By Nabil Mailloux, Canada
Well, now that I have your attention, let me explain a little of the history of distillation to make clear my point. When I first developed this text- book obsession with all things whisky, my first foray was into the internet jungle of whisky websites. So many of them came up, I wasn’t sure where I’d learned this tid-bit or that. Of course, it became clear that there were really only two or three sites worth visiting regularly, including the Malt Maniacs, of course!
One common thread to all of these sites was a brief history of distillation, usually mentioning Rhazes, a persian scholar living in Baghdad (850-925 AD), who codified the art of distillation. This and many other principles were laid out in his tome Secret of secrets. Terms such as al-ambiq were eventually accepted as the working language of western science, eventually becoming “alembic”, meaning still apparatus. This of course struck a chord, since I’m half arab, and a chemist to boot. I immediately remembered reading about the history of distillation in the Fontana History of Chemistry a decade ago.
The earliest types of distillation were carried out mainly to extract the essences from plant matter to be used in perfumes or medicines. It is thought that the earliest examples of this took place in Egypt ca. 3000 BC. The general principle was always to heat a liquid to the point where a vapour was generated, then to condense it after coming into contact with the plant matter. The condensate was then collected for use.
Now here is where it gets interesting. Of great interest in the ancient world was the “elixir of life” (sounds a lot like the water of life!), otherwise known as the “philosopher’s stone”, which contained potable gold. The purification of gold used a process where a pot was used to heat the raw ore until it melted. To the ore was added antimony sulfide and the mixture was roasted until a thick black cake began to float on the molten gold. This thick black cake was then skimmed off and the process repeated until what remained was purified gold for use in jewelry or other finery. Oddly, the Egyptians seem to have used this black powder in their trademark eye-shadow, perhaps attributing its relationship with gold as something sacred. Their word for this black masquara was the same name used to refer to the black cake which was removed during the roasting of the gold, kohol.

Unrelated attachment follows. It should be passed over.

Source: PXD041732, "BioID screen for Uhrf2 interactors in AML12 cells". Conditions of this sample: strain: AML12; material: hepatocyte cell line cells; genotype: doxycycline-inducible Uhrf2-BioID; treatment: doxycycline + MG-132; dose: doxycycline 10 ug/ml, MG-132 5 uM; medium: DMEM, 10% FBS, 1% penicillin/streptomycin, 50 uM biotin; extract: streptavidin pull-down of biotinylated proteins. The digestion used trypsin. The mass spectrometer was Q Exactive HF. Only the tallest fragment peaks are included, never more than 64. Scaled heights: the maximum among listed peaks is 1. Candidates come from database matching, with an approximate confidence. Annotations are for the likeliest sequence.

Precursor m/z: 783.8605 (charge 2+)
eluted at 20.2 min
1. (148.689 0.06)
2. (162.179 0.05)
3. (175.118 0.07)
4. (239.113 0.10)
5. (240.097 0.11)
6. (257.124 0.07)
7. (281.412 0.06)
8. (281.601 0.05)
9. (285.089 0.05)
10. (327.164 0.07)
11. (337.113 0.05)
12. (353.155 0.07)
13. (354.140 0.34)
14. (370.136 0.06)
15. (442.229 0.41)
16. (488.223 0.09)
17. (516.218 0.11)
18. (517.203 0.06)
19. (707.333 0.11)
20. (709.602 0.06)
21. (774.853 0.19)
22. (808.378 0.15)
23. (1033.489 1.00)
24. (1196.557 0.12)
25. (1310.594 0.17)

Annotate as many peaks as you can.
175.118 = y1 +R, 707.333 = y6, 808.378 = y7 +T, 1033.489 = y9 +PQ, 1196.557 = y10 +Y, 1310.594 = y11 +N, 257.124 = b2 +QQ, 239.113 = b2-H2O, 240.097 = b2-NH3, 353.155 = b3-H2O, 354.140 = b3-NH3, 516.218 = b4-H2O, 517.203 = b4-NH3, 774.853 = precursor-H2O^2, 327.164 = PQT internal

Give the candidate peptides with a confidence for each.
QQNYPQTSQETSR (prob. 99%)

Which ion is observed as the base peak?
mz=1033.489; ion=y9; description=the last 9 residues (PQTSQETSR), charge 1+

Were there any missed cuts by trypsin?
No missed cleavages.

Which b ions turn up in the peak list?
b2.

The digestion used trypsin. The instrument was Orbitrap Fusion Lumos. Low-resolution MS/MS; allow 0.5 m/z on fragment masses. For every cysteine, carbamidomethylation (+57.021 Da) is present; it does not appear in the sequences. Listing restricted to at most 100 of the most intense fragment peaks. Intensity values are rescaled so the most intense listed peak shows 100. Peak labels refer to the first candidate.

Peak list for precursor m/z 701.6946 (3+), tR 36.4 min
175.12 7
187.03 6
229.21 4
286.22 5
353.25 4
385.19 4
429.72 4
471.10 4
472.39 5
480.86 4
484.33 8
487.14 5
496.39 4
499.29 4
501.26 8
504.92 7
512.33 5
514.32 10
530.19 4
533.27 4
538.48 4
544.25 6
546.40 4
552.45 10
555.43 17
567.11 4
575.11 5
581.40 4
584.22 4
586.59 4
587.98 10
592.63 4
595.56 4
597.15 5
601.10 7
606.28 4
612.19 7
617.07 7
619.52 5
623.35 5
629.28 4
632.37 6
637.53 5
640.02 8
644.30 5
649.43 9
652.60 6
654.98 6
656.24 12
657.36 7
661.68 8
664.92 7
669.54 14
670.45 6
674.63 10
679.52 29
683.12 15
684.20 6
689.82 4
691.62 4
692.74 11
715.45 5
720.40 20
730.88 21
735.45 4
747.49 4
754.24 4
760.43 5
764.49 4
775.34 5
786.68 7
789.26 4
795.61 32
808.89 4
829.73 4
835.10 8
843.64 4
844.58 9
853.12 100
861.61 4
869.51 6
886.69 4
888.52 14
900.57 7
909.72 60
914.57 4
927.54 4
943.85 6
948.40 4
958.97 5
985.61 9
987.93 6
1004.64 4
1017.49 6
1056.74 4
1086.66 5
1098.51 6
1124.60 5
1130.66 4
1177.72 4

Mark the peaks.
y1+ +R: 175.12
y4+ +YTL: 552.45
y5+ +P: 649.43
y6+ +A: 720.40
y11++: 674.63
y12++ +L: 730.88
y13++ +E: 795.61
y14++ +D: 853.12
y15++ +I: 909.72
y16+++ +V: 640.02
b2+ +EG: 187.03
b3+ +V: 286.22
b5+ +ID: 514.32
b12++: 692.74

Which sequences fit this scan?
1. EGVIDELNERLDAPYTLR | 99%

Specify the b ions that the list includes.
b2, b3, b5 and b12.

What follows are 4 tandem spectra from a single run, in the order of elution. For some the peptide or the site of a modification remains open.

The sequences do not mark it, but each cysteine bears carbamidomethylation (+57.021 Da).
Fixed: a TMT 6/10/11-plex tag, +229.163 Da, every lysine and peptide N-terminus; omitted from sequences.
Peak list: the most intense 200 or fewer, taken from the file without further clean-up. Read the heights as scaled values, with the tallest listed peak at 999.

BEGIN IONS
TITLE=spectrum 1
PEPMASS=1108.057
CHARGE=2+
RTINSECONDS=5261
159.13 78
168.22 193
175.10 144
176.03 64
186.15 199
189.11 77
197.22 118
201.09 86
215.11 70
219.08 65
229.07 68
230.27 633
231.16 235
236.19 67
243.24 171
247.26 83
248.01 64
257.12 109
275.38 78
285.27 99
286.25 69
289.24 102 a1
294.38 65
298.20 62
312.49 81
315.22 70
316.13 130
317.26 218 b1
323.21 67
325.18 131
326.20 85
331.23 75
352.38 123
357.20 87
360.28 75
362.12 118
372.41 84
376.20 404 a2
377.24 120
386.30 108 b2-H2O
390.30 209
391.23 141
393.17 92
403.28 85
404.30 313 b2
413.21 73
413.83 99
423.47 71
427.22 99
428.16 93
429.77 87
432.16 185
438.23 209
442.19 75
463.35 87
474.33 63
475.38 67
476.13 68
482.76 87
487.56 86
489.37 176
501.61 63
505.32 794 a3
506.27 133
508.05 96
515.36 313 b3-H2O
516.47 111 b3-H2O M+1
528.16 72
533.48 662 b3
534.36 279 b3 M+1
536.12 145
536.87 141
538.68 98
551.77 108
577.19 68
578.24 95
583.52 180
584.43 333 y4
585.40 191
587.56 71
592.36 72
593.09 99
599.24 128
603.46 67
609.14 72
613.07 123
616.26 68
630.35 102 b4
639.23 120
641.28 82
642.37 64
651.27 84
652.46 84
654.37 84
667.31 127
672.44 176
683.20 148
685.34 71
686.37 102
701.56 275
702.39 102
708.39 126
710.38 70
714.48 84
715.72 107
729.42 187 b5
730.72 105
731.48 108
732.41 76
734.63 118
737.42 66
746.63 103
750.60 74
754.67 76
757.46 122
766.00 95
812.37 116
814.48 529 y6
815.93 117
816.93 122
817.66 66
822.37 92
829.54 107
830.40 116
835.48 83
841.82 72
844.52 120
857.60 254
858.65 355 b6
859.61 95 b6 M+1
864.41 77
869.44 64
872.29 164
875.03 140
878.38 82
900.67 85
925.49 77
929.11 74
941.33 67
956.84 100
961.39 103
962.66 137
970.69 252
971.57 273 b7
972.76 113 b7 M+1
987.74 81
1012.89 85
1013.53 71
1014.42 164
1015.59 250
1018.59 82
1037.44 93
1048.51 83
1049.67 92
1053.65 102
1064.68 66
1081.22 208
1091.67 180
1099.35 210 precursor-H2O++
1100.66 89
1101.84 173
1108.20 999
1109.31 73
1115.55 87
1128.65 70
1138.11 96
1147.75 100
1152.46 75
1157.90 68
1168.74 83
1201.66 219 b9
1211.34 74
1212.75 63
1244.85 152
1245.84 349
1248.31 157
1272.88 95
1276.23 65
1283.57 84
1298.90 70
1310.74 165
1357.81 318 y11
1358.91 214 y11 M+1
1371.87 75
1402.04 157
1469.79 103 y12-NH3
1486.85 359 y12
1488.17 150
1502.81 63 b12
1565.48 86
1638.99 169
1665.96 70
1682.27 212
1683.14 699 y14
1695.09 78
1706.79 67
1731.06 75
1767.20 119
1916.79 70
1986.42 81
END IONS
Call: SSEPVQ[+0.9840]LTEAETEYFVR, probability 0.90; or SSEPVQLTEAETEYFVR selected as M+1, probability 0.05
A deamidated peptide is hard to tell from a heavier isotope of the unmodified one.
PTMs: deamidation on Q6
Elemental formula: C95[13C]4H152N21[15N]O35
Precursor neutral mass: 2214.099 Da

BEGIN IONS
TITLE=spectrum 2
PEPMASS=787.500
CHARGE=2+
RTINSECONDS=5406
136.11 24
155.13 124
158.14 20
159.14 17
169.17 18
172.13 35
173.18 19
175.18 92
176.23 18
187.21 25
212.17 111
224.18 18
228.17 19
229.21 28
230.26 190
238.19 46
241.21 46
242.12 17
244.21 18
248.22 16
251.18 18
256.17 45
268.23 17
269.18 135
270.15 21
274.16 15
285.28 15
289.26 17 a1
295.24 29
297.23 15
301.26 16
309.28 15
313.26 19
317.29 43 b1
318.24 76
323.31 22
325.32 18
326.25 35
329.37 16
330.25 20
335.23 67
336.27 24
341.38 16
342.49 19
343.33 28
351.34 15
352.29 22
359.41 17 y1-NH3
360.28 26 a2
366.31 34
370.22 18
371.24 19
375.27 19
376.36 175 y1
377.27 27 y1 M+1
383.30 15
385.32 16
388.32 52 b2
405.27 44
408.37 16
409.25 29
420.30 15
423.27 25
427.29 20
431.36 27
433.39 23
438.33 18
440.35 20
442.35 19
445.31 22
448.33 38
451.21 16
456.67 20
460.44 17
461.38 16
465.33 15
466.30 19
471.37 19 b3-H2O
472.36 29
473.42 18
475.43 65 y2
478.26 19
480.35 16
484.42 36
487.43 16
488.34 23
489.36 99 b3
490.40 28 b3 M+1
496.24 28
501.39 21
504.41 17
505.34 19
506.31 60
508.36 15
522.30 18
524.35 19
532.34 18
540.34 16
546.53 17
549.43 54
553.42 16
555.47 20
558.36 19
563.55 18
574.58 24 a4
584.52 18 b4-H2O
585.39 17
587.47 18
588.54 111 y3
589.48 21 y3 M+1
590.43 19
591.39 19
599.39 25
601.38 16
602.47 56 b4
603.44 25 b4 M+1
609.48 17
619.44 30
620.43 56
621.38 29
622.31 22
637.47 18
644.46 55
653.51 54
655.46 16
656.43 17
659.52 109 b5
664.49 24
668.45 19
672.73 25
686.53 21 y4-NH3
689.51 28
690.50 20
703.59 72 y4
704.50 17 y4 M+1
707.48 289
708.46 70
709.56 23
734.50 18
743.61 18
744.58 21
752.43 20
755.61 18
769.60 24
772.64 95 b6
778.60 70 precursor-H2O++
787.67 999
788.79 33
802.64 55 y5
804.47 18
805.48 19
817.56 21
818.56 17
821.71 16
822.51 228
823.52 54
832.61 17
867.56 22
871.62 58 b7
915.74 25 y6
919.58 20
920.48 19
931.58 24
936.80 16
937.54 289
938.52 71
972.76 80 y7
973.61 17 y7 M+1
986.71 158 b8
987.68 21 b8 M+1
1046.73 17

Time for some Chinese kudos! They had developed a method for the concentration and purification of wines and beers that was first recorded in 200 AD. They used a repeated cycle of freezing the liquid, then filtering off the water crystals. Subsequently, as ancient distillation technology made it’s way with trade to China from the orient, the use of al-ambiq to purify these mixtures was inevitable and was carried out in the fourth century AD.
Following the crusades, much of the muslim empire’s science and technology were brought back to Europe, whereupon religious scholars sought to use this new technique to isolate the essences found in God’s creation. Alembic distillation was used to purify and isolate the various substances in mixtures, often with the “fatty, oily” substances boiling and condensing at the top (just as the undesirable waste product of gold purification). As Europe further emerged from the Dark Ages, the same knowledge that was preserved by academic monks was also put to use purifying beers and wines. The “essences”, or “heavenly vapours” that resulted were discovered to be the substance directly responsible for the “relaxing” properties of those beverages. Using the old arab terminology, the heavenly essences which rose to the top as a result of heating was referred to as al-kohol, “the floating black cake”.
I often find it interesting that an undesirable waste product, also used as eye-shadow made it’s way into scientific nomenclature. Equally interesting is how we in the West, doing what we do best, took this term and reinterpreted it to suit our own spiritual view of the world. What distillation represented for one culture, the purging of undesirable qualities in gold, became for us the quest for essences, heavenly vapours, or so-called “spirits”. Al-kohol became alcohol, and the quest for the aqua-vitae, the water of life, or the philosopher’s stone has been taken up by our master distillers the world over.
Single malt scotch whisky for me represents that quest for perfection, purity, beauty, and balance. It isn’t about inebriation or conspicuous consumption, it’s about a celebration of the senses and a search for the best that the universe can offer us. I often consider myself a cultural descendant of the Chinese, Arabs, Egyptians, and academic monks who pioneered this quest. However I much prefer putting a nice dram of single malt al-kohol on my tongue rather than around my eyes!